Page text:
Bella d’Abrera Discussing the National Curriculum on Outsiders – Sky News Australia

Written by:
25 March 2024
Bella d’Abrera Discussing the National Curriculum on Outsiders – Sky News Australia - Featured image

On 24 March 2024, Dr. Bella d’Abrera appeared on Outsiders to discuss the IPA’s research on the national curriculum.

All media appearances posted onto the IPA website are directly related to the promotion and dissemination of IPA research.

Below is a transcript of the interview.


Rowan Dean:

But now a special treat live here, a live whackademia. Yes, it’s the wacky world of academia. It gets crazier and crazier. And who better to talk to us about it? What is happening? It’s increasingly clear that what’s happening in our schools is that they’re politicising our kids and they’re using standard national curricula to do so. Joining us to discuss it all is of course Dr. Bella d’Abrera, Director of the IPA’s Foundations of Western Civilisation Programme. Great as always to see you, Bella. Now, terrific article. You’ve got in The Spectator this week, The Spectator Australia, where you go through the national curriculum and what kids are actually learning. Where we think they might be learning math,. It’s actually infused with a whole bunch of indigenous propaganda, political propaganda and so on. Talk to us about it, Bella.

Dr. Bella d’Abrera:

Well, look, it’s not just maths that’s infused with this propaganda. It’s the entire curriculum. It’s every single learning area. But I was looking at maths because obviously recently we’ve noticed that the results are falling. People can’t add up. People can’t do long division. So the problem is that from the very moment they get to school to the very time that they leave, they get this propaganda and it’s embedded into everything, so addition and subtraction when they’re little. So from year one to year five, the way they teach them how to add up and subtract is through aboriginal dance.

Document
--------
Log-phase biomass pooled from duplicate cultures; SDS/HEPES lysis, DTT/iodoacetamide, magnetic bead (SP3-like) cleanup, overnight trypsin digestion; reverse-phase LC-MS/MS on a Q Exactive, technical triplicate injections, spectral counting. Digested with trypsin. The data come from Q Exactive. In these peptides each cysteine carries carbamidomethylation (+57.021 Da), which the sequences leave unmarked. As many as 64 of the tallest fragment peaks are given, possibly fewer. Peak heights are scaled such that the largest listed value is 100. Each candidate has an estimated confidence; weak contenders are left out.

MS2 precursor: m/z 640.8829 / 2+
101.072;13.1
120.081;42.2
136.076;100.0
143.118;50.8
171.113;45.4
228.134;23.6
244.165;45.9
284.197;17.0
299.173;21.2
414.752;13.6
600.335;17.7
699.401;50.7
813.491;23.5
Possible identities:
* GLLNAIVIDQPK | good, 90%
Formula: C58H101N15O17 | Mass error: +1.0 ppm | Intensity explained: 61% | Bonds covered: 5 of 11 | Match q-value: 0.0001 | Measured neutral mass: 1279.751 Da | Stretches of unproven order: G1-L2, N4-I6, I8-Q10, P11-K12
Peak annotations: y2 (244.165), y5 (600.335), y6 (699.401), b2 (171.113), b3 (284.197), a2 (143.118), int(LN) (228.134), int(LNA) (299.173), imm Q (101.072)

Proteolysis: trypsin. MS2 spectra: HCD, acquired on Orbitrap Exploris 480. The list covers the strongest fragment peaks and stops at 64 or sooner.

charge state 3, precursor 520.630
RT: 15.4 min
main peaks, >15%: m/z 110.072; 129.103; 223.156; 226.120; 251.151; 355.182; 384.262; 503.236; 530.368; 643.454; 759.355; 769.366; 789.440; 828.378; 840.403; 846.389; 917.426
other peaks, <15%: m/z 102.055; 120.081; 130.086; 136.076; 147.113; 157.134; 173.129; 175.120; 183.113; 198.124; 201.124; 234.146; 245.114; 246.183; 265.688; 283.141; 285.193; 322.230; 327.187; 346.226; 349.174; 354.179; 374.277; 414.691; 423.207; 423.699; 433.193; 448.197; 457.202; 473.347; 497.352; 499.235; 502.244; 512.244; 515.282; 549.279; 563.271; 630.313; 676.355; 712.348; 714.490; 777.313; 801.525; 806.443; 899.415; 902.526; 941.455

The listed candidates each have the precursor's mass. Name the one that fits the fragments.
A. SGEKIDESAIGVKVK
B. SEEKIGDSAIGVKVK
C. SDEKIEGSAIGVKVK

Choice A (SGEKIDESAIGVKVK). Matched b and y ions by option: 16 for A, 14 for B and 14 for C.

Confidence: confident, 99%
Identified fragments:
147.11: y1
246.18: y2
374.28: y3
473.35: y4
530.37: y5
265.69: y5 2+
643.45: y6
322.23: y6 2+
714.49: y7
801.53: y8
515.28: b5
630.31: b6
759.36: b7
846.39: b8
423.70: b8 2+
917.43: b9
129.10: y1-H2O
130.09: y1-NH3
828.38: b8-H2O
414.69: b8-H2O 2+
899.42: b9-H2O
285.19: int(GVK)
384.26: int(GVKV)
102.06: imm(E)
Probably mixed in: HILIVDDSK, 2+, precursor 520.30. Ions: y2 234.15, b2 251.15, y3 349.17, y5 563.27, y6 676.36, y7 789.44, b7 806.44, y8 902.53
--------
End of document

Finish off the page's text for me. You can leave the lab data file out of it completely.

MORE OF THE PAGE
Rowan Dean:

So the way they teach them to add up and subtract is through aboriginal dance?

Dr. Bella d’Abrera:

Correct. Yes.

Rowan Dean:

Now, if you said that with a straight face, which you did, I would assume we were on a comedy show, but this is the national curriculum.

Dr. Bella d’Abrera:

This is. And look, this wasn’t the only example. There are many, many examples. I just picked that because it was very obvious that it was something that they really thought was the way to teach children how to dance, so it features in every year, and I’m sure it’s very fun when you’re four and five to dance rather than sit down and learn your times tables. But ultimately, it is detrimental, isn’t it? Because children can’t add up and read and write. When they get a bit older, then it gets a bit more serious. They get to the politicisation, get into reconciliation, and that’s really the driving force-

Rowan Dean:

But not in a reconciliation class, via other means.

Dr. Bella d’Abrera:

Other means

Rowan Dean:

Through other history or geography or maths or whatever it was.

Dr. Bella d’Abrera:

In the case of maths, it’s statistics. So they ask them to look at a thing called a reconciliation barometer, which was invented a few years ago just to sort of see how racist Australians are. So every year they just test the racism level. So this is the very clever way that the cultural Marxists will use a maths class to bring the children to political consciousness, which is a totally Marxist tool.

Rowan Dean:

Absolutely. James?

James Morrow: